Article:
ANNAPOLIS, Md. — As Annapolis readies to start construction next spring on the first phase of its ambitious flood prevention project, businesses are grateful for the pending relief, but climate scientists are warning that it’s exactly the wrong way to tackle the problem of rising sea levels.
By the end of the estimated three-year construction, the dock will be elevated and passive flood barriers, along with a pumping station, will be installed, according to the Annapolis government website.
“It’s been a community-driven process from the beginning,” said Mitchelle Stephenson, the Annapolis Mayor’s Office spokesperson. “Everybody knows this has to happen, and it’s not without some pain, but getting to the other side of it is going to be an amazing addition.”
City Dock in historic Annapolis is at high risk for nuisance flooding and stormwater flooding, according to the city government. The dock floods more than 50 times a year, often forcing business owners along Dock Street to close up shop.
Ryan Lamy, owner of the Pip’s hot dog stand, once had to pack up all the equipment in his restaurant to avoid flood damage when 2 feet of water seeped into his shop during a storm. He’s excited for the future of City Dock after the redesign, he said.
“It’s supposed to fix that nuisance flooding; I’ve seen the plan. I’ve been to all the meetings,” Lamy said. “I think, once they get that thing complete with the new elevated park and the floodgates and the green space and the extended promenade, I think this will be the place to congregate, to hang out.”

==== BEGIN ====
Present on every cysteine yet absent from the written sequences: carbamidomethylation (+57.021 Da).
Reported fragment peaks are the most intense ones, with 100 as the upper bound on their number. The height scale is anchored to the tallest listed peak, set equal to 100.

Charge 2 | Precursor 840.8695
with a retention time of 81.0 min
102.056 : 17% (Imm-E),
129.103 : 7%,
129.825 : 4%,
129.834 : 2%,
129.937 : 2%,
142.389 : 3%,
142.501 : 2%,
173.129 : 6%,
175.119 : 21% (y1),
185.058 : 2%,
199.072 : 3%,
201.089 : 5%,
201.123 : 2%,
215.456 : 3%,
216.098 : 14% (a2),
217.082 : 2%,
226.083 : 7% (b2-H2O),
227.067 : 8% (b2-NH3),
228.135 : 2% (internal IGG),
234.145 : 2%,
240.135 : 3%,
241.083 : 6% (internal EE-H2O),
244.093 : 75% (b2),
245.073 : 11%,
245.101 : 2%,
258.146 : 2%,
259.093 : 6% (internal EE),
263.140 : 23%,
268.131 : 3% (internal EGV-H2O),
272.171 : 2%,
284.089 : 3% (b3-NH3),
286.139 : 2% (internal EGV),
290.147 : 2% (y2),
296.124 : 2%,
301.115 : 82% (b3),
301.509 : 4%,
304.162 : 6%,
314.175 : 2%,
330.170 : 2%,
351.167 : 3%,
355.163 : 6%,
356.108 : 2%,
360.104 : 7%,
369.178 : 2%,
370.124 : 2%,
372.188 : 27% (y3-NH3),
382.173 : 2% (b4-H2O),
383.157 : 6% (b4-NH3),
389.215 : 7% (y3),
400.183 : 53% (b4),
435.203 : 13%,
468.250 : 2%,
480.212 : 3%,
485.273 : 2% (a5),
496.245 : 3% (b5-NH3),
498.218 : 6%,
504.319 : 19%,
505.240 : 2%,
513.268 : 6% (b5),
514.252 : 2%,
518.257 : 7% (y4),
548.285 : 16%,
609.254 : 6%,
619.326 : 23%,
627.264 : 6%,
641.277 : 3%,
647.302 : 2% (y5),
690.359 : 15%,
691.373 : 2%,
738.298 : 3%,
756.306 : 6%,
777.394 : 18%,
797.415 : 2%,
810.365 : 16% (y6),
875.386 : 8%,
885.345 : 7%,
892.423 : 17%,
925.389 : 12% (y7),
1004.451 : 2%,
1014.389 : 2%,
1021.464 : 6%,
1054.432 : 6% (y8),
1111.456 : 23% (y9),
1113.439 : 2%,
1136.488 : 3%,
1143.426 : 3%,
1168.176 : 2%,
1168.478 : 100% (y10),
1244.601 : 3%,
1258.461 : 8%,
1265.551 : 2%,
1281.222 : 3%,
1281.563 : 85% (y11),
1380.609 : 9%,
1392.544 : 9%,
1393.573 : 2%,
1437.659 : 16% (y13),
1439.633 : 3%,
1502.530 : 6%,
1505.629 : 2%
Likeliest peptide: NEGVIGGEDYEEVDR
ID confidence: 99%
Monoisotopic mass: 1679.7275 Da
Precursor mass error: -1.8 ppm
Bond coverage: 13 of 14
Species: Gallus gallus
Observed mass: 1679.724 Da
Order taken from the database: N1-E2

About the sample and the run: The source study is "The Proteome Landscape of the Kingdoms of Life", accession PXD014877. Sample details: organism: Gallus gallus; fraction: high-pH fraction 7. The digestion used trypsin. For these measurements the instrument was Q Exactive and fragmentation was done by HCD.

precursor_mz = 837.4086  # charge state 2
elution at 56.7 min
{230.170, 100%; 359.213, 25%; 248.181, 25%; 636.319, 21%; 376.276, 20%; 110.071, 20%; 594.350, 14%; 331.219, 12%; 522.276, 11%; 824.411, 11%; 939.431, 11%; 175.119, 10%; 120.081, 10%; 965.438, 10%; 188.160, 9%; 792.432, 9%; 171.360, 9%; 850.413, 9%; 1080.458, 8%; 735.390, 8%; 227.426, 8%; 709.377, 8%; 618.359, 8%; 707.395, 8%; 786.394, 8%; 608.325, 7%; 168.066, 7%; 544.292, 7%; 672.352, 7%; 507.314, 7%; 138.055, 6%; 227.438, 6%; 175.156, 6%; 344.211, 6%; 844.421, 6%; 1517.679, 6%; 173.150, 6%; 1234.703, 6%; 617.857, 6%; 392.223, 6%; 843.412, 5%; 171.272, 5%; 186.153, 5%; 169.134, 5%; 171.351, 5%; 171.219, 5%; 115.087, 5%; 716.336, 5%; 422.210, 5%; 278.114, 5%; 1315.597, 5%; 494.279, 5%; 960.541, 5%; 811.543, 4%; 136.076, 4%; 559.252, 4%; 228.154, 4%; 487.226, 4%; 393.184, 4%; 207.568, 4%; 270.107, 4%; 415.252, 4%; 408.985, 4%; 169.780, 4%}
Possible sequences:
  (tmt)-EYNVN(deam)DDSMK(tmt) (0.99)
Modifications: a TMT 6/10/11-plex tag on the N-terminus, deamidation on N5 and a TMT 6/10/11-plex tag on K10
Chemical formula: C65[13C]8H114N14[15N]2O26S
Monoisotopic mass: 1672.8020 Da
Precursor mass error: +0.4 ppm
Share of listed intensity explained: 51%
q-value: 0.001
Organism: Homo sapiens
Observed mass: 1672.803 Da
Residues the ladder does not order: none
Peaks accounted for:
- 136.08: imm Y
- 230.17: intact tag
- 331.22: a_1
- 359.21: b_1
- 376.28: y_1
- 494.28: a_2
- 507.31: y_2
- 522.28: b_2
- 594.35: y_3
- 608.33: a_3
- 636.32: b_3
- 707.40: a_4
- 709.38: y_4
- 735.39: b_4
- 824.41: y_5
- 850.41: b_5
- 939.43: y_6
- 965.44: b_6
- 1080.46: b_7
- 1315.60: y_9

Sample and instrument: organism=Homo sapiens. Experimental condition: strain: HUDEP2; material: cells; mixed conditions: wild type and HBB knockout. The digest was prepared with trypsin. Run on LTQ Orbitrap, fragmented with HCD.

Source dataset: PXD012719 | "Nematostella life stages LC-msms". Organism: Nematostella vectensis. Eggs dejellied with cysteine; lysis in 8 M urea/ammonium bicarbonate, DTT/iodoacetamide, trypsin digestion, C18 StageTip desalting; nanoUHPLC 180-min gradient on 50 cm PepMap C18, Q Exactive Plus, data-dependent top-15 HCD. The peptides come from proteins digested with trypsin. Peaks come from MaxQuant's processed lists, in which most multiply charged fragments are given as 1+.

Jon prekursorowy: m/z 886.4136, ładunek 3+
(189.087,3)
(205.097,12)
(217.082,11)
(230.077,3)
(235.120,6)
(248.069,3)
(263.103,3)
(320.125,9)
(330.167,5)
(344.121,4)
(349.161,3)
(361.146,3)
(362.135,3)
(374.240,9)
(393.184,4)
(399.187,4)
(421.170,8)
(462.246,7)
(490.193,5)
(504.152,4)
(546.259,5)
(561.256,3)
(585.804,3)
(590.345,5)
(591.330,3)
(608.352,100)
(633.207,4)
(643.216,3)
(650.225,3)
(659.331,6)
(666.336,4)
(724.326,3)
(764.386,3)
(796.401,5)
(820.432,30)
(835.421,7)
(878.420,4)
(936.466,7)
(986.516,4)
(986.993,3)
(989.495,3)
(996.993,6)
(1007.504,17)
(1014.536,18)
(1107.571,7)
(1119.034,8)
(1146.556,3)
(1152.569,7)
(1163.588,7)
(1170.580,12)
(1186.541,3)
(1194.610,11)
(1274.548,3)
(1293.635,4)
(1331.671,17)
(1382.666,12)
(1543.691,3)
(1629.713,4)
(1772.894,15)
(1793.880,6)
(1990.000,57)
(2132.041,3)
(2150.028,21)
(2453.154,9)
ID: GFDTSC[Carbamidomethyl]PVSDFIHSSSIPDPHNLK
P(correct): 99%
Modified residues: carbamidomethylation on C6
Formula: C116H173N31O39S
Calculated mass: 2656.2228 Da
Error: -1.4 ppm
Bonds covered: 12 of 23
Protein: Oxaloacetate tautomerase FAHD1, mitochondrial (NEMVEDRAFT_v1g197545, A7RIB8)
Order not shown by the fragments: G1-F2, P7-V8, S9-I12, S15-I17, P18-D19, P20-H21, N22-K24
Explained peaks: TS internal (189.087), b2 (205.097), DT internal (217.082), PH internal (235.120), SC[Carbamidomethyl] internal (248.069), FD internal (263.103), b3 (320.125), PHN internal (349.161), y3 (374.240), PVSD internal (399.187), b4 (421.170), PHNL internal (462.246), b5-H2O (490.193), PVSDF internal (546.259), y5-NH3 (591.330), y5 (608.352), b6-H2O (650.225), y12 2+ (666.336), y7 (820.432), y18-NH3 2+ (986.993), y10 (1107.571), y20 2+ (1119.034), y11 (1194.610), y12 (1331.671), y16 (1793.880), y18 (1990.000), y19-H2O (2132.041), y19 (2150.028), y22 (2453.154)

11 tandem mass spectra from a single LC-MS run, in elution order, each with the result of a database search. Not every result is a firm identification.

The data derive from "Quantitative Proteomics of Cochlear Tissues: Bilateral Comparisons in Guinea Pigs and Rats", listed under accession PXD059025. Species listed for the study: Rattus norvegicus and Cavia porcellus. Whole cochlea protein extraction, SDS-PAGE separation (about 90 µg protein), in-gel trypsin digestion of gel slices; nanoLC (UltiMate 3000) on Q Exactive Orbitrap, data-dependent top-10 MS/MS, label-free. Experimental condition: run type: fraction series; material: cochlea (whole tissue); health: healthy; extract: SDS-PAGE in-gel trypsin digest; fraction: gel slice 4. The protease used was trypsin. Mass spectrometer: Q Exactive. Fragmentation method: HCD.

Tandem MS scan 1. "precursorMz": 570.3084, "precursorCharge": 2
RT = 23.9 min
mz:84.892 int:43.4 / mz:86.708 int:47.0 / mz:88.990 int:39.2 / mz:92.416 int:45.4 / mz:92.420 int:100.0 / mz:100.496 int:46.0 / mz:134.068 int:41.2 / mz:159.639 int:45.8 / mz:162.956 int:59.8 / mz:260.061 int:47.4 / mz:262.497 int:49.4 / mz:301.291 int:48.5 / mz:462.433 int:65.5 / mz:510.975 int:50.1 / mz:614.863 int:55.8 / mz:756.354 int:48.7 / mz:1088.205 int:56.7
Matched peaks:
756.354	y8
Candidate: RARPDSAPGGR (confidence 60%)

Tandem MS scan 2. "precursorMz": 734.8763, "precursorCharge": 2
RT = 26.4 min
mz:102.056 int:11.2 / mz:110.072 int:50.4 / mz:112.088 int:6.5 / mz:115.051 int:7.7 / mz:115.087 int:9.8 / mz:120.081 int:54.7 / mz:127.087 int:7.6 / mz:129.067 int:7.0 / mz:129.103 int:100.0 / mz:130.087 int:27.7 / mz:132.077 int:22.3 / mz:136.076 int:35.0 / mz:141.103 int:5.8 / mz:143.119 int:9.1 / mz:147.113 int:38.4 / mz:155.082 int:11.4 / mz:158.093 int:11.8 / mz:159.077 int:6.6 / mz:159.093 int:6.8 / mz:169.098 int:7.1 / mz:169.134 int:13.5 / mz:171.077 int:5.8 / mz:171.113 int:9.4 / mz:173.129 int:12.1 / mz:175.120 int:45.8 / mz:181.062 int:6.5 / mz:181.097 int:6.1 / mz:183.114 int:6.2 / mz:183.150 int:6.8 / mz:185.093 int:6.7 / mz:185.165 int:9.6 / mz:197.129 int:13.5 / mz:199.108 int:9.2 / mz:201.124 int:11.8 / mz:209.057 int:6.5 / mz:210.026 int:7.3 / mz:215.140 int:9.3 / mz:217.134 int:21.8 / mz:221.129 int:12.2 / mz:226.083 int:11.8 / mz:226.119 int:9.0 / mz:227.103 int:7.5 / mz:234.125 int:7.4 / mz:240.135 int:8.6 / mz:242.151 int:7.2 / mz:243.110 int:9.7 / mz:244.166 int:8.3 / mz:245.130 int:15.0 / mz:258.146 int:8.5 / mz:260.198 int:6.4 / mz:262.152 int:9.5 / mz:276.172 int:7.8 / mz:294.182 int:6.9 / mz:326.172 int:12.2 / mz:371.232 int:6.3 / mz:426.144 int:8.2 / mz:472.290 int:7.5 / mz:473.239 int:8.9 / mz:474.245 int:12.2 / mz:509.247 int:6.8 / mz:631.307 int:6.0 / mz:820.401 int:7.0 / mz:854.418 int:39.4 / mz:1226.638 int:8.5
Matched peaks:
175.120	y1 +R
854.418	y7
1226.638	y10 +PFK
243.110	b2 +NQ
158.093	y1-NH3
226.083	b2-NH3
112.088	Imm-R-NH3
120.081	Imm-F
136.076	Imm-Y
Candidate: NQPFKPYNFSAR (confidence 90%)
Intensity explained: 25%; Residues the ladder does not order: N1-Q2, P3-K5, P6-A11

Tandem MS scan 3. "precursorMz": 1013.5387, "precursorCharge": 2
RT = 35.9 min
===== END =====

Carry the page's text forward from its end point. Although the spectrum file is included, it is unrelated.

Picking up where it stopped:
The effectiveness of flood walls, which are used in Ocean City and were recently proposed in Baltimore and Cambridge, has been debated among climate researchers.
“Our coastal landscape is going to look drastically different. The choice is either to work with nature or to react after it works us over. Reacting will be far more expensive and likely futile,” said Chesapeake Bay Foundation senior scientist Doug Myers in a 2021 piece called “Let’s Choose Nature Over Higher Flood Walls,” which originally ran in the Bay Journal.
The University of Maryland Extension program estimates that sea levels in Maryland will rise by 1-2 feet by 2050. The Annapolis City Dock project will cost about $88 million and will raise the dock by 6-8 feet in certain areas and create barriers along either side of Ego Alley, behind Susan Campbell Park and toward the U.S. Naval Academy. Additional green space and a welcome center will also be built.
In July 2022, the U.S. Army Corps of Engineers proposed flood walls and closure structures in Baltimore at the Interstate 95 and Interstate 895 tunnels, as well as at the Fort McHenry and Harbor tunnels’ ventilation buildings to address coastal flooding and future sea level rise, according to an Army Corps news release.
Coastal storms have led to extreme property damage and, in some cases, death from flooding in the recent past, the release said. In 2003, Hurricane Isabel caused one fatality and cost the city of Baltimore $4.8 million and up to $252 million in damages to southern Baltimore County.